Statement on the humanitarian crisis in Asia
The world has witnessed the greatest natural disaster in the lifetime of most of the people now living. The expressions of human solidarity, stretching across countries and continents, is the one bright light. But even that light is dimmed by the reports and images of growing human suffering and loss that nearly defies the imagination.
President Bush, after days of silence, emerged from his Texas vacation to issue a brief statement. Following a public rebuke and the worldwide reaction of utter contempt, the initial aid offering of the Bush administration was raised from $15 million to $35 million. More is to come, Bush officials promise, as they jockey to have a U.S.-led "coalition" take the leadership of the relief effort away from the United Nations.
Many have commented on the paltry, really disgraceful U.S. aid offer. The U.S. spends approximately $270 million each day for the occupation of Iraq. The cost of one F-22 Raptor fighter jet is $225 million.
The Bush-Cheney Presidential Inaugural Committee intends to raise $40 million in the next few weeks to host its gala parties and the inaugural parade.
This year, the Bush Administration provided a total of $13.6 billion in emergency funding to Florida (it was an election year) in response to the four hurricanes that caused so much destruction in the state. The death, suffering and property destruction was great. More than 100 families lost a loved one. But in the last week more than 100,000 people in South Asia have died. 5 million are now without access to the basic requirements of life - water, food and sanitation. In Indonesia (the largest Muslim country in the world) and in Sri Lanka and India whole villages and towns have been entirely wiped out.
Building human solidarity, especially at a moment of great crisis, is the cornerstone of the new world movement that opposes militarism and war, racism and globalized exploitation.
The Bush administration is shameless. Endless funds for limitless violence to take over Iraq is one thing (it is well over $150 billion in the last 21 months). Money to meet human needs and to alleviate suffering, however, that will only come as a consequence of political pressure and radical change.
Many of our members and friends have sent donations directly to organizations providing relief to those in need in South Asia and Africa. Given the callous indifference and political cynicism of the Bush administration, it is only natural that people have extended their generous support in a direct way. Members of our movement have been doing the same by sending medicine directly to the people of Haiti after the devastation caused by the hurricane this past Autumn.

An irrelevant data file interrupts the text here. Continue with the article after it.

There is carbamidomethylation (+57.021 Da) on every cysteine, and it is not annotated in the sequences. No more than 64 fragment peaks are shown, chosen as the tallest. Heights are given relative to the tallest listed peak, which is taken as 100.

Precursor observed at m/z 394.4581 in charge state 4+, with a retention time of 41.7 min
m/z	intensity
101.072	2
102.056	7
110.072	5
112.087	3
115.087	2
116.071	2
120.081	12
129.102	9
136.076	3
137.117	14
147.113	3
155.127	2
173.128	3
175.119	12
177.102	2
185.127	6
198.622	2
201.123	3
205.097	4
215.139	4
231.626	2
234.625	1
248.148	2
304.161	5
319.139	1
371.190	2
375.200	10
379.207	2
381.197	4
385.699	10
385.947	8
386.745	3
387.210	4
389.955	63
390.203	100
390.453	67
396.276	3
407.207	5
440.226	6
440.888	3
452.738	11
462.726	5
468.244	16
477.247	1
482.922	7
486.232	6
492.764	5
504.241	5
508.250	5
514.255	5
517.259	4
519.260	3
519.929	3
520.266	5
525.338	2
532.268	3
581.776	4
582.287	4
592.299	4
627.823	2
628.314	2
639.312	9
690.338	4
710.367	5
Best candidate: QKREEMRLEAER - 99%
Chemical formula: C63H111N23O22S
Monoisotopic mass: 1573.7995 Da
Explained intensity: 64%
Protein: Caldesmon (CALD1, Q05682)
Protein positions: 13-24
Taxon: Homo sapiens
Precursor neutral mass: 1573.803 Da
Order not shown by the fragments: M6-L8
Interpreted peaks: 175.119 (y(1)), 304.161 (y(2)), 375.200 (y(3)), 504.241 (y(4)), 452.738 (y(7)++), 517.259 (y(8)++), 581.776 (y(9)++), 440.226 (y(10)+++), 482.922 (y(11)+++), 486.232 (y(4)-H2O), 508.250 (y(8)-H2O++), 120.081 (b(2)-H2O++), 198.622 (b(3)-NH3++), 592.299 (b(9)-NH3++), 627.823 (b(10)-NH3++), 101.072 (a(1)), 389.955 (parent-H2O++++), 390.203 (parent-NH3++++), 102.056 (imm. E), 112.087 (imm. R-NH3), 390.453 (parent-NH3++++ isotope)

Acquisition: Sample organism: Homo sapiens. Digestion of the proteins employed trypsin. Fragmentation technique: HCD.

We are also seeking to connect any and all humanitarian efforts with a struggle to create political change. Every life that is saved from humanitarian efforts is precious. By creating broad political change, we establish the social and economic foundation that guarantees that access to basic services become a realized achievement of the human race. We, modern society, have this capacity. The allocation of resources is essentially a matter of political priorities. This is the choice: food, water, housing, medicine, schools for the people everywhere - or the funneling of society's wealth to those who maintain and profit from a system of militarism.
When we march and rally in the thousands on January 20 along Bush's inaugural parade route we will be showing the people of the world that this administration is being opposed by a large segment of the people of the United States. From Iraq to South Asia to Venezuela to Haiti, Cuba, the Philippines and elsewhere, the Bush administration asserts that its policies have the support of the people. Bush claimed a mandate even when he lost the election in 2001 and asserts now that the people have given him to pursue his criminal and anti-people policies. Richard Nixon assumed the same posture at his reelection inauguration in January 1973 - 18 months before he resigned rather than face impeachment.
Please do your part to help make the January 20 CounterInaugural protest the next big step for the antiwar movement.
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